Poor Housing Linked With Respiratory Infections


Sarah Peddie

Young children in New Zealand with respiratory infections could have been avoided if there was no damp or mould in their houses, according to a recent study.

The University of Otago conducted a study showing the link between housing quality and hospital admissions for young children with respiratory infections. 

The study was conducted in two paediatric wards in five general practice clinics in Wellington in 2011-13 during the winter and spring months. 

The quality of their housing was also assessed using the Respiratory Hazard Index.

They studied 188 children who were admitted to hospital with acute respiratory infections and 454 control patients who saw their GP with a respiratory illness or a routine immunisation. 

The research showed that children who became ill had higher levels of damp and mould in their homes. This could be addressed by a number of things like better heating, insulation and ventilation.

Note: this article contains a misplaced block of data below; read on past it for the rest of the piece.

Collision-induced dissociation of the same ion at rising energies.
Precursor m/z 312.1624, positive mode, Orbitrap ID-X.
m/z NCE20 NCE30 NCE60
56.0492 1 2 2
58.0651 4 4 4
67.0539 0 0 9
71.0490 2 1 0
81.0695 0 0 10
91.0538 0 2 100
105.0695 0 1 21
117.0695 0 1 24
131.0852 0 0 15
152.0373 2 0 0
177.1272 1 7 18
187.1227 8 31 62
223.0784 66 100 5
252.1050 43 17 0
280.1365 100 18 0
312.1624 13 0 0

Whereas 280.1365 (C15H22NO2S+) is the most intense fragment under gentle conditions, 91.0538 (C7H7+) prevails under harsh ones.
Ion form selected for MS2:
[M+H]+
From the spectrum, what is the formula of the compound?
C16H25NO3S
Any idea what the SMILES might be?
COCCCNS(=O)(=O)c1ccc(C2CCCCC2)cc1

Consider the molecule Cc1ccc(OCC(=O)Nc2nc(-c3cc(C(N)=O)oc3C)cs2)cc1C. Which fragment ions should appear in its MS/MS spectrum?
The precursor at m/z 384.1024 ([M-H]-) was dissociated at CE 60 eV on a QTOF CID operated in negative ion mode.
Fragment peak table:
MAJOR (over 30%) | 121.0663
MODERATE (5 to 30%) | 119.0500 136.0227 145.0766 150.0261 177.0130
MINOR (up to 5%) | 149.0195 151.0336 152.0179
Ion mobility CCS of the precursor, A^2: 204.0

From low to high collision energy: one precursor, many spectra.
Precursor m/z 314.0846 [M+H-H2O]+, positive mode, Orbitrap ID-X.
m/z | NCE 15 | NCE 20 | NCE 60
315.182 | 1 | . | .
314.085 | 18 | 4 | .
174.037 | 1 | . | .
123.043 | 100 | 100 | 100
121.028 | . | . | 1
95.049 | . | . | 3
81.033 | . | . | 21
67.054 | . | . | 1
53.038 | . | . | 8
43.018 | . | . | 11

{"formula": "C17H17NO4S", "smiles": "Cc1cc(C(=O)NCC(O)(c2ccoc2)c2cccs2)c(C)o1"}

Dr Tristram Ingham, the study’s lead author, said that the health of children cannot be separated from the condition of their housing. She added that the country needs to address the problem of respiratory illnesses through Government policy or health board initiatives.  

She continued to say that reducing exposure of children to poor quality housing could cut the hospital admissions of under two’s by 1700 which is around 19% a year.

A spokesperson for the Associate Housing Minister responded to the study and said: “The research released today by Otago University underscores the importance of the Healthy Homes Standards, as the new standards will make rental homes healthier for tenants”. 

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